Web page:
CLINICAL INSIGHTS

PRESENTED BY

ESCONDIDO ENDODONTICS

Robert J. Hanlon, Jr. DMD
Charles E. Jerome, DDS
Fundamental Considerations in Endodontic Diagnosis

 
                Endodontic diagnosis can often be complex.  Findings may not always be consistent, and the process of arriving at a diagnosis depends on our critical interpretation of the findings.  We have to rely on the patient’s subjective data reporting that is often clouded with multiple complaints and can present the following scenarios:

 
PATIENTS ASSUME THAT PULPAL PROBLEMS CAN BE SEEN ON A RADIOGRAPH
 
               
Radiographs present the least accurate data for diagnosing irreversible pulpitis.  If the pulp is still vital and there is no percussion sensitivity then there is no apical extent of inflammation.  Even in the presence of  osteolytic inflammation, 50% of one of the bone cortices must be resorbed to observe a lesion on the radiograph. The radiograph can, however, provide clues to pulpal problems by observing caries and restorations. In this respect, a bite-wing radiograph is an excellent endodontic diagnostic tool.
 
THE TOOTH DOESN’T HURT ANYMORE WHY DO I NEED A ROOT CANAL?
 
                Patients often experience the intense pain of irreversible pulpitis that then diminishes by the time they seek treatment or are referred to a specialist.  The most reliable test for the apical extent of pulpal inflammation is the simplest – percussion. The pulp has no proprioceptive nerve fibers but bone does.  Once inflammation escapes apically, the specific tooth will be identifiable. Pulp testing with a thermal agent such as carbon dioxide snow (dry ice) is an important part of diagnosing non-vital pulp and assuring the patient that they need endodontic treatment before the necrotic tissue causes an infection.  Having the patient observe testing in a mirror is great for providing feedback and education.  Explain that they are no longer having pulpal pain because the pain conducting fibers have been destroyed but they have “traded” that pain for the pain of bone inflammation.  Once again, in the early stages of this process a lesion may not be present radiographically.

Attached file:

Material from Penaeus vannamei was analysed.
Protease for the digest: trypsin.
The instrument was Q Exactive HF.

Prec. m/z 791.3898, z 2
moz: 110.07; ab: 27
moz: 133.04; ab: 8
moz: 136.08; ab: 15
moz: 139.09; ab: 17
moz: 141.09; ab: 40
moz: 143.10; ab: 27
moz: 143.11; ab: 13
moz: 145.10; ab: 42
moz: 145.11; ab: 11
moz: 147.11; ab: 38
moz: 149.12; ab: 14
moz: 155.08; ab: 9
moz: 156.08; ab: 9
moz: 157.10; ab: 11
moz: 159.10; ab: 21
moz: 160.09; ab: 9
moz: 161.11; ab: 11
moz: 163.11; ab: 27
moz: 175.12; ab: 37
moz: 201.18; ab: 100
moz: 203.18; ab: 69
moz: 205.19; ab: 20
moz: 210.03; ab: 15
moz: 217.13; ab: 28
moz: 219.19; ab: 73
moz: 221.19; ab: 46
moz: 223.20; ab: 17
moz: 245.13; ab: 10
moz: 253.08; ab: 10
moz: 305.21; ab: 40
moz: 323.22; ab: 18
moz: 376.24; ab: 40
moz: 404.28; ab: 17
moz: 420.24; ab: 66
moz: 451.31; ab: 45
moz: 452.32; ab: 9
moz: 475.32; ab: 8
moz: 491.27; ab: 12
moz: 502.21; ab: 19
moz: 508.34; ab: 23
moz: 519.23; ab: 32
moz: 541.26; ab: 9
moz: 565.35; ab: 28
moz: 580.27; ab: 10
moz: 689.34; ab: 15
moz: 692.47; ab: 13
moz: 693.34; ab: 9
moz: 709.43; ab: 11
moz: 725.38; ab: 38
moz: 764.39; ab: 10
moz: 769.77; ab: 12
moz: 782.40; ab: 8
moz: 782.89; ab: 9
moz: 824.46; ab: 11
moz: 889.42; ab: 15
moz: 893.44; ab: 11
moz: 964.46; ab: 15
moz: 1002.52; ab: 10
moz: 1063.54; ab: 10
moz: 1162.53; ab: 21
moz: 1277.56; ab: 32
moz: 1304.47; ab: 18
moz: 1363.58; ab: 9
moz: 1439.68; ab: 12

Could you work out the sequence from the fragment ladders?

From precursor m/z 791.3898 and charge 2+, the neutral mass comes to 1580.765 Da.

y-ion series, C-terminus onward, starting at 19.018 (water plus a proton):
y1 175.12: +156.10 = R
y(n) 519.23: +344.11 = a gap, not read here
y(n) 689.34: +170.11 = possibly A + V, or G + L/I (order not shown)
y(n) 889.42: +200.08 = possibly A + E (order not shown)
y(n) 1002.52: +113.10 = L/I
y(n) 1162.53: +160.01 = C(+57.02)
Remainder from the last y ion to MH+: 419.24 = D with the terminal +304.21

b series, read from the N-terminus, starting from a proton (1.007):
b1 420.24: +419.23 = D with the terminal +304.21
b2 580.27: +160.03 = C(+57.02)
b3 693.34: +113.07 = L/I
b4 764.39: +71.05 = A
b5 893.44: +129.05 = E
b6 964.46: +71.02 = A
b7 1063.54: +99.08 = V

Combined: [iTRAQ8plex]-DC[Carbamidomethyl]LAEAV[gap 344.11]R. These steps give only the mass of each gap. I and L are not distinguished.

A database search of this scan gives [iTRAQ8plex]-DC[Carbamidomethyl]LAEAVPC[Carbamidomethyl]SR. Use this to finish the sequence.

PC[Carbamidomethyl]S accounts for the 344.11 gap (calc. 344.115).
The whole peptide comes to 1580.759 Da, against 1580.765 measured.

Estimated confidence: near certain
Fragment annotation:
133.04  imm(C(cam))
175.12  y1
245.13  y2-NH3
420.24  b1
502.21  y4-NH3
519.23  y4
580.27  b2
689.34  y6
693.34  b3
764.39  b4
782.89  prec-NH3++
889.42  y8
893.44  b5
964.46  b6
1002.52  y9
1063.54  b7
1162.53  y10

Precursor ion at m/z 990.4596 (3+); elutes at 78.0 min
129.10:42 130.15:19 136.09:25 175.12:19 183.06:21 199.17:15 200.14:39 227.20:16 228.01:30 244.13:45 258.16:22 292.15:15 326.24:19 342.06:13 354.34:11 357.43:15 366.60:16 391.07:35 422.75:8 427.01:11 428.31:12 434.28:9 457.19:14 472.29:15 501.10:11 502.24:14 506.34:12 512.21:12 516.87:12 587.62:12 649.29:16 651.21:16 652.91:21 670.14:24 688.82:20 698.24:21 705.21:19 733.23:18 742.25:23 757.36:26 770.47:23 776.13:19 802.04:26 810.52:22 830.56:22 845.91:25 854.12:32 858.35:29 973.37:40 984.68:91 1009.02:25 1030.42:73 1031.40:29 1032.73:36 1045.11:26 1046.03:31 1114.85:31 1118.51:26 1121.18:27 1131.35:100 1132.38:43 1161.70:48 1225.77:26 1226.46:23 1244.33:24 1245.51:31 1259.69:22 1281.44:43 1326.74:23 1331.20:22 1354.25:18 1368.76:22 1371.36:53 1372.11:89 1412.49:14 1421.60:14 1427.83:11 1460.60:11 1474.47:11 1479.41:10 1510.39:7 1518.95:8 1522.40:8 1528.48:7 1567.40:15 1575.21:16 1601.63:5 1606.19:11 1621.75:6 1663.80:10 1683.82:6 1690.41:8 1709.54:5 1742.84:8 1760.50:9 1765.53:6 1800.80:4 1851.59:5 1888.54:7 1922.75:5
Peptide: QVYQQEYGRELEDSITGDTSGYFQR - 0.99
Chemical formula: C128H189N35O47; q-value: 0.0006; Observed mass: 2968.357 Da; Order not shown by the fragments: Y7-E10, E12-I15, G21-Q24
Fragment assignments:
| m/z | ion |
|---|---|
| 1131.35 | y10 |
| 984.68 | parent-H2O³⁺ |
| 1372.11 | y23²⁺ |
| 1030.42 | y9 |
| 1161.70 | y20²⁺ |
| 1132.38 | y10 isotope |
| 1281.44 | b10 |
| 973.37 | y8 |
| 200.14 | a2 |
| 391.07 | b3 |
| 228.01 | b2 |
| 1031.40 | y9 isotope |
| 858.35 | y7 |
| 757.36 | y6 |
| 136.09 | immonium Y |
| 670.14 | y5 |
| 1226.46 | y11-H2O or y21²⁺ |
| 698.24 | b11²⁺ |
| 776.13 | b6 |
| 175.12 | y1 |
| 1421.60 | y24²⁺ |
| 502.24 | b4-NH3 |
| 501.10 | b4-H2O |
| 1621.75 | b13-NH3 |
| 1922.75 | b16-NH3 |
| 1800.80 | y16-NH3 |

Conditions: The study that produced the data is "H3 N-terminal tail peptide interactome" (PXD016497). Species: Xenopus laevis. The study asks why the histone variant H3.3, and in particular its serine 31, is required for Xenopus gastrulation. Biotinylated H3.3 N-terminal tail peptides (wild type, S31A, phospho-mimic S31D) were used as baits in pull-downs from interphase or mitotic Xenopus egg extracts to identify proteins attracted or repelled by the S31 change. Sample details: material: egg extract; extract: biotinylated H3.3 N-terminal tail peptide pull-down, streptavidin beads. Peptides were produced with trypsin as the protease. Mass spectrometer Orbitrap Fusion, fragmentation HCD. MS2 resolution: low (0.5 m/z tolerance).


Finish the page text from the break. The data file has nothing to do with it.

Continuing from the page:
I HAD A ROOT CANAL  BUT IT STILL HURTS WHEN I DRINK COLD THINGS
 
                This is one of the most common and confusing complaints and definitely requires patient convincing and education.  Over 90% of all pulpal nociceptive fibers terminate in the coronal pulp and pulp horn areas. Even incomplete endodontic treatment e.g. partial pulpotomy or pulpectomy will render the tooth completely insensible to cold.  Even if a canal was missed during previous endodontic treatment, there will be insufficient tissue present to react to a cold stimulus.  Generally, the patient is implicating a adjacent tooth that probably has cervical dentin exposure, most likely from toothbrush abrasion.  Remember, tooth structure is not conductive to temperature at the same rate that the patient perceives a temperature change. The pulp perceives temperature change simply by the movement of tissue fluid within the dentinal tubules in the presence of intact a-delta pain fibers that line the pulp chamber. Any stimulus that causes fluid movement causes pain. Research has proven that a temperature stimulus has to be placed on tooth structure (in a constant state) for approximately a minute in order to measure a temperature differential on the pulpal side of the tooth structure. Patients don’t stimulate their teeth with hot or cold foods and liquids for that constant period of time.

 
                Use water ice to reproduce a chief complaint of cold sensitivity but use carbon dioxide snow or Endo Ice spray to test for intact nerves.
 
                Temperature sensitive teeth do not have apical lesions. Conversely, endodontically treated teeth cannot be temperature sensitive.  Teeth with large apical lesions cannot be temperature sensitive.

 

 
 
ESCONDIDO ENDODONTICS  488 EAST VALLEY PARKWAY SUITE 307 ESCONDIDO, CA 92025

(760) 739-1400   FAX (760) 739-1100   www.escoendo.com